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Friday, May 7, 2021

New report urges FIFA to increase pressure on Qatar, Russia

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Photo for illustrative purposes only.
Photo for illustrative purposes only.

A new report commissioned by football’s governing body has recommended that FIFA “consider suspending or terminating” its relationship with World Cup hosts who fail to clean up their human rights records.

Authored by Harvard University professor John Ruggie, the report doesn’t specifically call for Qatar to lose the 2022 World Cup or list any changes the country should make.

However, the release of the document – which was commissioned by FIFA in December – comes on the heels of an Amnesty International investigation into abuses on a World Cup construction site that has once again drawn media attention to Qatar’s human rights record.

FIFA has been criticized by Amnesty and others for failing to consider the risk of blue-collar workers being exploited when it awarded Qatar the World Cup in 2010 and being slow to scrutinize the situation on the ground itself.

Photo for illustrative purposes only.
Photo for illustrative purposes only.

Much of Ruggie’s new 42-page report is aimed at changing this mindset and encouraging FIFA to add human rights considerations to its decision-making processes.

Specifically, it said that bidders for the World Cup and other FIFA tournaments should explain how they will address human rights risks and meet certain requirements.

However, no details are provided, making it unclear how such a measure would have theoretically affected Qatar’s bid in 2010.

In cases where agreements have already been signed, Ruggie recommended that FIFA pressure tournament organizers to change:

“FIFA will often have opportunities to increase its leverage, for example through collaboration with local stakeholders, sponsors, international organizations, and others. It should use those sources of leverage to the greatest extent possible, especially where severe human rights impacts are involved.

The option of ending a relationship itself is an important source of leverage and should be clearly communicated to bidders, suppliers, licensees and other relevant entities.”

‘Ongoing process’

Despite Amnesty’s findings of abuse at Khalifa International Stadium, human rights experts have generally praised Qatar’s World Cup organizers for taking steps to protect people working on projects directly related to the tournament.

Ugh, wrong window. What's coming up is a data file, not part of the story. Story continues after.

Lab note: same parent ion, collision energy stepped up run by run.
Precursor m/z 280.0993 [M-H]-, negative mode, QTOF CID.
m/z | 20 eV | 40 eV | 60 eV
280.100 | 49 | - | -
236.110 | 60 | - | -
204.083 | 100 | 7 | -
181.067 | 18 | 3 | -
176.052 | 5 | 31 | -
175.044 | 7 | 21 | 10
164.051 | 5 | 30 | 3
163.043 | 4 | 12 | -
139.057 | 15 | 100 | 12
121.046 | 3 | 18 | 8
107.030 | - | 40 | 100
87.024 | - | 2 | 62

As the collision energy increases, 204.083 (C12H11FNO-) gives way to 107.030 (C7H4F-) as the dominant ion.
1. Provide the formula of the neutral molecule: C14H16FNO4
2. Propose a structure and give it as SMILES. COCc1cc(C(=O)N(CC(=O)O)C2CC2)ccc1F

For illustrative purposes only
For illustrative purposes only

Contractors constructing stadiums and training facilities are required to abide by a worker welfare charter that sets out minimum housing and employment conditions that go beyond what is set out in Qatar’s law.

Qatar Foundation and Qatar Rail have similar requirements for their contractors.

But critics said not enough is being done to prevent abuses in Qatar’s wider construction sector, which is building the roads, hotels and other infrastructure needed for the tournament.

They have called on FIFA to immediately put pressure on the country to show it is taking Ruggie’s report seriously:

“FIFA should publicly demand that Qatar act to end migrant worker deaths, and abolish its abusive exit visa system – something that the government could accomplish with the stroke of a pen – as a necessary first step towards reforms,” said Minky Worden, director of global initiatives at Human Rights Watch, in a statement.

For its part, FIFA thanked Ruggie for his report and said the document will “guide the way forward” but stopped short of committing to adopting his recommendations.

“This is an ongoing process and of course challenges remain, but FIFA is committed to playing its part in ensuring respect for human rights and to being a leader among international sports organizations in this important area,” FIFA president Gianni Infantino said in a statement.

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